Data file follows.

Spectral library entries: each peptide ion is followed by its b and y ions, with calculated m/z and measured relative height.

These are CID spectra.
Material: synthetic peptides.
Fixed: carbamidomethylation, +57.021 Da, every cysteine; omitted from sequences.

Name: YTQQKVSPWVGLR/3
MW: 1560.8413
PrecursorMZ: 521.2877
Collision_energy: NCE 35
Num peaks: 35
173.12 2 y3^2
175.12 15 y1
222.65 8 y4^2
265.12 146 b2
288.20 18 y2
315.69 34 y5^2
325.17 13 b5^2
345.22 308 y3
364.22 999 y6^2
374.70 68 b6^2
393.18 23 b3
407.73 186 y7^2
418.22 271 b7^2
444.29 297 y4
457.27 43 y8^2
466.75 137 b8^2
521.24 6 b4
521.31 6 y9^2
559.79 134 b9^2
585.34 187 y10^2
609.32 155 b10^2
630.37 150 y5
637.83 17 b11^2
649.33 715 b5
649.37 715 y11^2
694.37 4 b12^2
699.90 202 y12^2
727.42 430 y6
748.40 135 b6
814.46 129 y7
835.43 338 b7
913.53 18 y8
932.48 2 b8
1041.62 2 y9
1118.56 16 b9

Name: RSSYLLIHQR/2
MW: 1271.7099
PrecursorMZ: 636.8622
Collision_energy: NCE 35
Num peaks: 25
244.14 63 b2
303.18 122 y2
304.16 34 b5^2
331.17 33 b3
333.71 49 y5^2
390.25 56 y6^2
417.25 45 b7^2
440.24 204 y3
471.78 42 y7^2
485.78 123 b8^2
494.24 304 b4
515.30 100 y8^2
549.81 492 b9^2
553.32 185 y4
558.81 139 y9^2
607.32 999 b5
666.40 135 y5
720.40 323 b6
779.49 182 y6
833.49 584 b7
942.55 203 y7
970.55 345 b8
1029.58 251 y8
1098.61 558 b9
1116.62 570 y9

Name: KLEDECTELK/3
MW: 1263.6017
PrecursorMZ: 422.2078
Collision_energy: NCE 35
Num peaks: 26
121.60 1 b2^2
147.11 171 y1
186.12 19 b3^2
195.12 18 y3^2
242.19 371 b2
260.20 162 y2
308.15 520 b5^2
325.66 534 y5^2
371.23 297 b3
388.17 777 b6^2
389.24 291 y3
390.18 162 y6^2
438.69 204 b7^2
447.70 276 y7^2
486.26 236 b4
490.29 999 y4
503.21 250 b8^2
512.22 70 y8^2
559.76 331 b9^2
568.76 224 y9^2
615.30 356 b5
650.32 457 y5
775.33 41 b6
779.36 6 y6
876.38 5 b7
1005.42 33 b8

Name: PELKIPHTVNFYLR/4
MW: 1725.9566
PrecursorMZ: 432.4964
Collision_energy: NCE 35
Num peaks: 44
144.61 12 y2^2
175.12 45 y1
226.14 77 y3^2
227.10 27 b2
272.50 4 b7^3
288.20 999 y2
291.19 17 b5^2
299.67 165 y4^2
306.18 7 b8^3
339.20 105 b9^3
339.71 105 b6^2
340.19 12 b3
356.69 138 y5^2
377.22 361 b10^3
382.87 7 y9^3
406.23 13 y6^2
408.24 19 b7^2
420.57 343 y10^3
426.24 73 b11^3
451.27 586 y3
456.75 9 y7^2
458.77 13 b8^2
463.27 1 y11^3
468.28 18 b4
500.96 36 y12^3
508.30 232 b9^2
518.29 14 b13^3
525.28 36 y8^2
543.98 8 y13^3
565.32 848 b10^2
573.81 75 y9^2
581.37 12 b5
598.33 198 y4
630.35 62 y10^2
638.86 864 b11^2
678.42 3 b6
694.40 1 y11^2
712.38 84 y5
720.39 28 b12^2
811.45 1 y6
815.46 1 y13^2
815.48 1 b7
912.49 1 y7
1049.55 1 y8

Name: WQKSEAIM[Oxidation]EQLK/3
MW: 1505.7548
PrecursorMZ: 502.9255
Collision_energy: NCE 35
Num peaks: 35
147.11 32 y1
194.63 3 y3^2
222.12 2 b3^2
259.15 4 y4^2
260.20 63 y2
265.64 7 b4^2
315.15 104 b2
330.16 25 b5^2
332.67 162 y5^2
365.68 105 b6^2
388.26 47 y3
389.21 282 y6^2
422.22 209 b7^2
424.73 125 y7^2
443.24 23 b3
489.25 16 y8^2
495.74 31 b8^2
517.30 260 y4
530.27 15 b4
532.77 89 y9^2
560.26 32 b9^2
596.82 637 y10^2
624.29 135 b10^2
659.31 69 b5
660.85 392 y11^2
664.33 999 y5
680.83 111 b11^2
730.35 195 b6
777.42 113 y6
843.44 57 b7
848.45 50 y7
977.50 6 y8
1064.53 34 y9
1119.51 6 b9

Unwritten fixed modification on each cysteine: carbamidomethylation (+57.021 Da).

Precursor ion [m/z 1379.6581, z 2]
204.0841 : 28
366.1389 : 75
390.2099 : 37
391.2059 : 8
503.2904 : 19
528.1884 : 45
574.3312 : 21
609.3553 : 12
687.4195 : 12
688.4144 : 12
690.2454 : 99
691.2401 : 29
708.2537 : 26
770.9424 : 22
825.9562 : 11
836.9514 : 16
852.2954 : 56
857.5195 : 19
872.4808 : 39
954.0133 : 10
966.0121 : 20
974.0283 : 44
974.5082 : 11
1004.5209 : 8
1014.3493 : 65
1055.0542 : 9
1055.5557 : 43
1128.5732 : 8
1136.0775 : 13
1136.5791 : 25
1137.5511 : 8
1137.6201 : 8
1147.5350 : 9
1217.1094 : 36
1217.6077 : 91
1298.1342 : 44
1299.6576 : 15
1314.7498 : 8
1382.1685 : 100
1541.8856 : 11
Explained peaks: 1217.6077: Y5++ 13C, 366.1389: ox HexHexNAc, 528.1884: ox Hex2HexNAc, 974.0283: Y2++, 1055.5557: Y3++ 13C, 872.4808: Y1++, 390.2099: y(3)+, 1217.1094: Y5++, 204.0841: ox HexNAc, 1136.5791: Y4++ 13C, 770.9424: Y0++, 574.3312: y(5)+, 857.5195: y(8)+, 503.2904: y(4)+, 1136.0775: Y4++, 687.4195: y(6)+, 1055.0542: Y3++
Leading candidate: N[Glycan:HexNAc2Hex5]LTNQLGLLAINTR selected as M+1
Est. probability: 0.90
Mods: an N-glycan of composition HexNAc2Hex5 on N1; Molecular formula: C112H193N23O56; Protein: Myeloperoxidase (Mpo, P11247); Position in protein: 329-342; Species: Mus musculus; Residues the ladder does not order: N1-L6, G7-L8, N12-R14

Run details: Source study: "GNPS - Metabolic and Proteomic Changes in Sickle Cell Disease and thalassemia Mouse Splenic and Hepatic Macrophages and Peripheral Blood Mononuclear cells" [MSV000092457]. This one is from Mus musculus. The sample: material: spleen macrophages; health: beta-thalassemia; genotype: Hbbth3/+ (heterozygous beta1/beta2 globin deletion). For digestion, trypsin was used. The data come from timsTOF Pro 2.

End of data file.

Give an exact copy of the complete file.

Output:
Spectral library entries: each peptide ion is followed by its b and y ions, with calculated m/z and measured relative height.

These are CID spectra.
Material: synthetic peptides.
Fixed: carbamidomethylation, +57.021 Da, every cysteine; omitted from sequences.

Name: YTQQKVSPWVGLR/3
MW: 1560.8413
PrecursorMZ: 521.2877
Collision_energy: NCE 35
Num peaks: 35
173.12 2 y3^2
175.12 15 y1
222.65 8 y4^2
265.12 146 b2
288.20 18 y2
315.69 34 y5^2
325.17 13 b5^2
345.22 308 y3
364.22 999 y6^2
374.70 68 b6^2
393.18 23 b3
407.73 186 y7^2
418.22 271 b7^2
444.29 297 y4
457.27 43 y8^2
466.75 137 b8^2
521.24 6 b4
521.31 6 y9^2
559.79 134 b9^2
585.34 187 y10^2
609.32 155 b10^2
630.37 150 y5
637.83 17 b11^2
649.33 715 b5
649.37 715 y11^2
694.37 4 b12^2
699.90 202 y12^2
727.42 430 y6
748.40 135 b6
814.46 129 y7
835.43 338 b7
913.53 18 y8
932.48 2 b8
1041.62 2 y9
1118.56 16 b9

Name: RSSYLLIHQR/2
MW: 1271.7099
PrecursorMZ: 636.8622
Collision_energy: NCE 35
Num peaks: 25
244.14 63 b2
303.18 122 y2
304.16 34 b5^2
331.17 33 b3
333.71 49 y5^2
390.25 56 y6^2
417.25 45 b7^2
440.24 204 y3
471.78 42 y7^2
485.78 123 b8^2
494.24 304 b4
515.30 100 y8^2
549.81 492 b9^2
553.32 185 y4
558.81 139 y9^2
607.32 999 b5
666.40 135 y5
720.40 323 b6
779.49 182 y6
833.49 584 b7
942.55 203 y7
970.55 345 b8
1029.58 251 y8
1098.61 558 b9
1116.62 570 y9

Name: KLEDECTELK/3
MW: 1263.6017
PrecursorMZ: 422.2078
Collision_energy: NCE 35
Num peaks: 26
121.60 1 b2^2
147.11 171 y1
186.12 19 b3^2
195.12 18 y3^2
242.19 371 b2
260.20 162 y2
308.15 520 b5^2
325.66 534 y5^2
371.23 297 b3
388.17 777 b6^2
389.24 291 y3
390.18 162 y6^2
438.69 204 b7^2
447.70 276 y7^2
486.26 236 b4
490.29 999 y4
503.21 250 b8^2
512.22 70 y8^2
559.76 331 b9^2
568.76 224 y9^2
615.30 356 b5
650.32 457 y5
775.33 41 b6
779.36 6 y6
876.38 5 b7
1005.42 33 b8

Name: PELKIPHTVNFYLR/4
MW: 1725.9566
PrecursorMZ: 432.4964
Collision_energy: NCE 35
Num peaks: 44
144.61 12 y2^2
175.12 45 y1
226.14 77 y3^2
227.10 27 b2
272.50 4 b7^3
288.20 999 y2
291.19 17 b5^2
299.67 165 y4^2
306.18 7 b8^3
339.20 105 b9^3
339.71 105 b6^2
340.19 12 b3
356.69 138 y5^2
377.22 361 b10^3
382.87 7 y9^3
406.23 13 y6^2
408.24 19 b7^2
420.57 343 y10^3
426.24 73 b11^3
451.27 586 y3
456.75 9 y7^2
458.77 13 b8^2
463.27 1 y11^3
468.28 18 b4
500.96 36 y12^3
508.30 232 b9^2
518.29 14 b13^3
525.28 36 y8^2
543.98 8 y13^3
565.32 848 b10^2
573.81 75 y9^2
581.37 12 b5
598.33 198 y4
630.35 62 y10^2
638.86 864 b11^2
678.42 3 b6
694.40 1 y11^2
712.38 84 y5
720.39 28 b12^2
811.45 1 y6
815.46 1 y13^2
815.48 1 b7
912.49 1 y7
1049.55 1 y8

Name: WQKSEAIM[Oxidation]EQLK/3
MW: 1505.7548
PrecursorMZ: 502.9255
Collision_energy: NCE 35
Num peaks: 35
147.11 32 y1
194.63 3 y3^2
222.12 2 b3^2
259.15 4 y4^2
260.20 63 y2
265.64 7 b4^2
315.15 104 b2
330.16 25 b5^2
332.67 162 y5^2
365.68 105 b6^2
388.26 47 y3
389.21 282 y6^2
422.22 209 b7^2
424.73 125 y7^2
443.24 23 b3
489.25 16 y8^2
495.74 31 b8^2
517.30 260 y4
530.27 15 b4
532.77 89 y9^2
560.26 32 b9^2
596.82 637 y10^2
624.29 135 b10^2
659.31 69 b5
660.85 392 y11^2
664.33 999 y5
680.83 111 b11^2
730.35 195 b6
777.42 113 y6
843.44 57 b7
848.45 50 y7
977.50 6 y8
1064.53 34 y9
1119.51 6 b9

Unwritten fixed modification on each cysteine: carbamidomethylation (+57.021 Da).

Precursor ion [m/z 1379.6581, z 2]
204.0841 : 28
366.1389 : 75
390.2099 : 37
391.2059 : 8
503.2904 : 19
528.1884 : 45
574.3312 : 21
609.3553 : 12
687.4195 : 12
688.4144 : 12
690.2454 : 99
691.2401 : 29
708.2537 : 26
770.9424 : 22
825.9562 : 11
836.9514 : 16
852.2954 : 56
857.5195 : 19
872.4808 : 39
954.0133 : 10
966.0121 : 20
974.0283 : 44
974.5082 : 11
1004.5209 : 8
1014.3493 : 65
1055.0542 : 9
1055.5557 : 43
1128.5732 : 8
1136.0775 : 13
1136.5791 : 25
1137.5511 : 8
1137.6201 : 8
1147.5350 : 9
1217.1094 : 36
1217.6077 : 91
1298.1342 : 44
1299.6576 : 15
1314.7498 : 8
1382.1685 : 100
1541.8856 : 11
Explained peaks: 1217.6077: Y5++ 13C, 366.1389: ox HexHexNAc, 528.1884: ox Hex2HexNAc, 974.0283: Y2++, 1055.5557: Y3++ 13C, 872.4808: Y1++, 390.2099: y(3)+, 1217.1094: Y5++, 204.0841: ox HexNAc, 1136.5791: Y4++ 13C, 770.9424: Y0++, 574.3312: y(5)+, 857.5195: y(8)+, 503.2904: y(4)+, 1136.0775: Y4++, 687.4195: y(6)+, 1055.0542: Y3++
Leading candidate: N[Glycan:HexNAc2Hex5]LTNQLGLLAINTR selected as M+1
Est. probability: 0.90
Mods: an N-glycan of composition HexNAc2Hex5 on N1; Molecular formula: C112H193N23O56; Protein: Myeloperoxidase (Mpo, P11247); Position in protein: 329-342; Species: Mus musculus; Residues the ladder does not order: N1-L6, G7-L8, N12-R14

Run details: Source study: "GNPS - Metabolic and Proteomic Changes in Sickle Cell Disease and thalassemia Mouse Splenic and Hepatic Macrophages and Peripheral Blood Mononuclear cells" [MSV000092457]. This one is from Mus musculus. The sample: material: spleen macrophages; health: beta-thalassemia; genotype: Hbbth3/+ (heterozygous beta1/beta2 globin deletion). For digestion, trypsin was used. The data come from timsTOF Pro 2.